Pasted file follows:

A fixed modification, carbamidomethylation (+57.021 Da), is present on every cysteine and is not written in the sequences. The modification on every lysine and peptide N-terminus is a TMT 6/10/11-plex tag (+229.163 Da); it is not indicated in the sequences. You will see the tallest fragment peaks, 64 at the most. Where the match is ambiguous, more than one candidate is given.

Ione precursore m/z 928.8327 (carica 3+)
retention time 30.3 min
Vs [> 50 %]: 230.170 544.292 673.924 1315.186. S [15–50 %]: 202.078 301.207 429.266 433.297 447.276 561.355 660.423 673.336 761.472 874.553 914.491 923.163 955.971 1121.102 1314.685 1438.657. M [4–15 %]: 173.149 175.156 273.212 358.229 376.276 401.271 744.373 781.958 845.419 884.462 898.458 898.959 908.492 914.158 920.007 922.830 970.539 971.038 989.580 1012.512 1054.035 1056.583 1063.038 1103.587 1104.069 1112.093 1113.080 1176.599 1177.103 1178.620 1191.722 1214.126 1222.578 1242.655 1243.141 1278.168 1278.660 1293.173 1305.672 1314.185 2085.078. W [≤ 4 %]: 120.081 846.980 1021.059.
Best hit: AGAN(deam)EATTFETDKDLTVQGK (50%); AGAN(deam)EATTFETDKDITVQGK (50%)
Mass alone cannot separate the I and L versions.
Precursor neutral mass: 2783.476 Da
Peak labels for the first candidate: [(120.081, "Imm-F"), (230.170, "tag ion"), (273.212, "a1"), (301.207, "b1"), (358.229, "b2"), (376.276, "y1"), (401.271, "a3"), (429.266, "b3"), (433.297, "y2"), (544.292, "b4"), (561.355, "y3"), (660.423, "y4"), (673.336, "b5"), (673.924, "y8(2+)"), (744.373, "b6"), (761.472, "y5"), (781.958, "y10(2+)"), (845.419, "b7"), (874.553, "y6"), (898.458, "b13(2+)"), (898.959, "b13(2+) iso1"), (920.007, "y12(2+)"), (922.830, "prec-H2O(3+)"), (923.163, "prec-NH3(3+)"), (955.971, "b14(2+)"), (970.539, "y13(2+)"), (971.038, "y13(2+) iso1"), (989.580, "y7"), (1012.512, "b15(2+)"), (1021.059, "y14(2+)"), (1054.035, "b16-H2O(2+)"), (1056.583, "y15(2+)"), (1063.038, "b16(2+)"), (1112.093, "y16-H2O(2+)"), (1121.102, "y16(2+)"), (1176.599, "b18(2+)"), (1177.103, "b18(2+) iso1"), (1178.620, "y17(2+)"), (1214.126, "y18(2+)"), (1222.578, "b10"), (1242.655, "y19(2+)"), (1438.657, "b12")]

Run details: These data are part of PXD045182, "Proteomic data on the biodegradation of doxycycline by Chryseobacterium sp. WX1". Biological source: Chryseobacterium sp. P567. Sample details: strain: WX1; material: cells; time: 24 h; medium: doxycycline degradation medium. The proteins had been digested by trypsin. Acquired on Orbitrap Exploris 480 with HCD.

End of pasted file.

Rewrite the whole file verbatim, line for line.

A fixed modification, carbamidomethylation (+57.021 Da), is present on every cysteine and is not written in the sequences. The modification on every lysine and peptide N-terminus is a TMT 6/10/11-plex tag (+229.163 Da); it is not indicated in the sequences. You will see the tallest fragment peaks, 64 at the most. Where the match is ambiguous, more than one candidate is given.

Ione precursore m/z 928.8327 (carica 3+)
retention time 30.3 min
Vs [> 50 %]: 230.170 544.292 673.924 1315.186. S [15–50 %]: 202.078 301.207 429.266 433.297 447.276 561.355 660.423 673.336 761.472 874.553 914.491 923.163 955.971 1121.102 1314.685 1438.657. M [4–15 %]: 173.149 175.156 273.212 358.229 376.276 401.271 744.373 781.958 845.419 884.462 898.458 898.959 908.492 914.158 920.007 922.830 970.539 971.038 989.580 1012.512 1054.035 1056.583 1063.038 1103.587 1104.069 1112.093 1113.080 1176.599 1177.103 1178.620 1191.722 1214.126 1222.578 1242.655 1243.141 1278.168 1278.660 1293.173 1305.672 1314.185 2085.078. W [≤ 4 %]: 120.081 846.980 1021.059.
Best hit: AGAN(deam)EATTFETDKDLTVQGK (50%); AGAN(deam)EATTFETDKDITVQGK (50%)
Mass alone cannot separate the I and L versions.
Precursor neutral mass: 2783.476 Da
Peak labels for the first candidate: [(120.081, "Imm-F"), (230.170, "tag ion"), (273.212, "a1"), (301.207, "b1"), (358.229, "b2"), (376.276, "y1"), (401.271, "a3"), (429.266, "b3"), (433.297, "y2"), (544.292, "b4"), (561.355, "y3"), (660.423, "y4"), (673.336, "b5"), (673.924, "y8(2+)"), (744.373, "b6"), (761.472, "y5"), (781.958, "y10(2+)"), (845.419, "b7"), (874.553, "y6"), (898.458, "b13(2+)"), (898.959, "b13(2+) iso1"), (920.007, "y12(2+)"), (922.830, "prec-H2O(3+)"), (923.163, "prec-NH3(3+)"), (955.971, "b14(2+)"), (970.539, "y13(2+)"), (971.038, "y13(2+) iso1"), (989.580, "y7"), (1012.512, "b15(2+)"), (1021.059, "y14(2+)"), (1054.035, "b16-H2O(2+)"), (1056.583, "y15(2+)"), (1063.038, "b16(2+)"), (1112.093, "y16-H2O(2+)"), (1121.102, "y16(2+)"), (1176.599, "b18(2+)"), (1177.103, "b18(2+) iso1"), (1178.620, "y17(2+)"), (1214.126, "y18(2+)"), (1222.578, "b10"), (1242.655, "y19(2+)"), (1438.657, "b12")]

Run details: These data are part of PXD045182, "Proteomic data on the biodegradation of doxycycline by Chryseobacterium sp. WX1". Biological source: Chryseobacterium sp. P567. Sample details: strain: WX1; material: cells; time: 24 h; medium: doxycycline degradation medium. The proteins had been digested by trypsin. Acquired on Orbitrap Exploris 480 with HCD.